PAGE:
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American Imperialism and the Fear Culture: Four Wars

  • Geoffrey R. Skoll

Abstract

In a sense, the United States has always been an imperialist project. It began as a settler country and British colony. Once formed as its own sovereign state after its revolutionary war, it proceeded to colonize westward, destroying peoples and cultures along the way. Its extra-continental imperialism did not begin until the end of the nineteenth century. This chapter examines the growth of US imperialism and the varied forms it has taken beginning with its extra-continental expansion. The chapter presents a brief précis of three colonial wars and the Cold War that the United States has prosecuted. It reviews US imperialism in the context of the Cold War and its aftermath, which will lead to the next chapters on US imperialism and the fear culture promoted in Europe, Latin America, the Middle East, and the conversion of the Cold War to the hot war of terrorism. The discussion of the colonial wars begins with the Philippine War following the US occupation at the turn of the twentieth century. The next wars are the Korean War of the early 1950s, then the early Cold War, Vietnam War, and finally the post-Vietnam retreat. Finally, it briefly treats the turning point of 1968, which leads onto the next chapter where the significance of that year is analyzed as a new phase in the globalization of American fear culture. Each of the wars shows different uses of terror to achieve imperialist aims.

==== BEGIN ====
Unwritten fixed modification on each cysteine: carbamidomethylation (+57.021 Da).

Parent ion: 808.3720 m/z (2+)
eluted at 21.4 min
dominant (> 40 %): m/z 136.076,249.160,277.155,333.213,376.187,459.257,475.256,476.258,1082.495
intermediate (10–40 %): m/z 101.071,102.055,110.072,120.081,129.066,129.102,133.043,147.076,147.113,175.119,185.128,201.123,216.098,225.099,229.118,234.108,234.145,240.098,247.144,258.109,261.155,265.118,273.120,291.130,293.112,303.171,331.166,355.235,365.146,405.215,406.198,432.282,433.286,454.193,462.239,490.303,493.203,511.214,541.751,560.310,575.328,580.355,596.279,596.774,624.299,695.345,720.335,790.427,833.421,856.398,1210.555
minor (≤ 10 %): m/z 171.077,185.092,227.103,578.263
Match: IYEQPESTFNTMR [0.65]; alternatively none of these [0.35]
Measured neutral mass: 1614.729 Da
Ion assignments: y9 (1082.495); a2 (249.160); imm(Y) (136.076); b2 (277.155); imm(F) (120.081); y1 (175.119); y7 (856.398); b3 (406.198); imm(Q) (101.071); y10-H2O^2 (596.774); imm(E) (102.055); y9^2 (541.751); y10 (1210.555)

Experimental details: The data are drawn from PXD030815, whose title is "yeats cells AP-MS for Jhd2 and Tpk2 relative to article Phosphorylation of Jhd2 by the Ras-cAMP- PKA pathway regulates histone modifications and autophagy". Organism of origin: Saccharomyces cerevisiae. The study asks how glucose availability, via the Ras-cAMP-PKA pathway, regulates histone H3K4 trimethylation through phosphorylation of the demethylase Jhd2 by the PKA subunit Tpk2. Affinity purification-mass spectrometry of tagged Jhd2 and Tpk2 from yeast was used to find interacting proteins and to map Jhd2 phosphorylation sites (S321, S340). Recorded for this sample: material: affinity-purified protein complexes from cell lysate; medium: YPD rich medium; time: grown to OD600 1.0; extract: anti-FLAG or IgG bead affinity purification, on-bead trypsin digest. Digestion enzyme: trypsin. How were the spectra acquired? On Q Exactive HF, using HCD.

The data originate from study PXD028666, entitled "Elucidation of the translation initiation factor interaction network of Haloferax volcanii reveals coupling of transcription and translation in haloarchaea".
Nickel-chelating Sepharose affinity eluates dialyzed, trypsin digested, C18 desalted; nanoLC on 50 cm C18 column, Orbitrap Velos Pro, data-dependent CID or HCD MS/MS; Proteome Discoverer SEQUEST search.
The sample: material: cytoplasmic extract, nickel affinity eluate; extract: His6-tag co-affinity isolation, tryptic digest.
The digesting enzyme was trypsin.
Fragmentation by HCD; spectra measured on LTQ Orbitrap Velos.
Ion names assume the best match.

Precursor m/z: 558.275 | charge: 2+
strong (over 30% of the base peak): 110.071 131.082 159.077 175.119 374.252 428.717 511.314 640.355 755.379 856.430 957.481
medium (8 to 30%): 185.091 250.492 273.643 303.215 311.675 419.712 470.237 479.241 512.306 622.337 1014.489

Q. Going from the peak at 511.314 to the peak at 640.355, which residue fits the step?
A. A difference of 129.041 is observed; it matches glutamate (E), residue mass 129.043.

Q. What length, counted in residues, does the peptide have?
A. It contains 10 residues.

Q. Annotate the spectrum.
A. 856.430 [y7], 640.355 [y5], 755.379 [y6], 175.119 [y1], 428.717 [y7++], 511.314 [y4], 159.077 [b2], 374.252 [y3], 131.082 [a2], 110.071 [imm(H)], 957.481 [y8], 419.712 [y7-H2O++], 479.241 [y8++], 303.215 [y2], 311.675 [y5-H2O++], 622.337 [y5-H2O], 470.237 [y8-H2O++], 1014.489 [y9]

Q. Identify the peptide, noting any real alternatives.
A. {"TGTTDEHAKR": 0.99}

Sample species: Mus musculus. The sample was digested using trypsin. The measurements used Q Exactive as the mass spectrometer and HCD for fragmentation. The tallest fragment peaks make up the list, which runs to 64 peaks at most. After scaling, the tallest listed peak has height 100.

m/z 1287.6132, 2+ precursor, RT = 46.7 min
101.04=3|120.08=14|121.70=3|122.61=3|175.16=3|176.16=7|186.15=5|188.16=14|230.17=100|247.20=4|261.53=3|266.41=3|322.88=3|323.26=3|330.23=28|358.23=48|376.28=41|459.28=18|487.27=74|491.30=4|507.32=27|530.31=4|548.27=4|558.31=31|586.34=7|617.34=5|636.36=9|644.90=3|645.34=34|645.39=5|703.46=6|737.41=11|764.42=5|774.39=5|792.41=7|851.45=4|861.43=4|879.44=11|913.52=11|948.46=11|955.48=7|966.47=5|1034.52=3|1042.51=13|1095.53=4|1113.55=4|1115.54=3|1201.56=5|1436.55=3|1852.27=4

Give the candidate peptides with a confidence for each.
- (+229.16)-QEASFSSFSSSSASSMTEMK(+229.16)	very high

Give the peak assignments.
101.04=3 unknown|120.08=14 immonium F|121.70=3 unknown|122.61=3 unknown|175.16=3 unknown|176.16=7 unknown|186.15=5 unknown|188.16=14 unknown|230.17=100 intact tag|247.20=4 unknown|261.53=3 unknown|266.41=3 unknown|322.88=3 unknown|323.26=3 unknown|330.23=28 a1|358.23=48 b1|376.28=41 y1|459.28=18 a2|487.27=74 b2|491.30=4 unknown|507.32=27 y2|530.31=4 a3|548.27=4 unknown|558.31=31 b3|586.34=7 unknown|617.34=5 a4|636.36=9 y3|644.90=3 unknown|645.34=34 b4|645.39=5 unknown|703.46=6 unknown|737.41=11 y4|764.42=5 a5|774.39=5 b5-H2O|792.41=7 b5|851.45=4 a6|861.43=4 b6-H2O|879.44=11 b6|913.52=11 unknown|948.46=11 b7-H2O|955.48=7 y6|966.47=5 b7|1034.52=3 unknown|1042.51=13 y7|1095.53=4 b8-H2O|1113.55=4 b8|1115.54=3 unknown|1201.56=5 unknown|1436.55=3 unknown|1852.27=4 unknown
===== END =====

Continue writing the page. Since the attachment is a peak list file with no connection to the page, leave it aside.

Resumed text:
Keywords

Communist Party Military Spending Tenant Farmer National Security Council Military Target 
These keywords were added by machine and not by the authors. This process is experimental and the keywords may be updated as the learning algorithm improves.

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Copyright information

© Geoffrey R. Skoll 2016

Authors and Affiliations

  • Geoffrey R. Skoll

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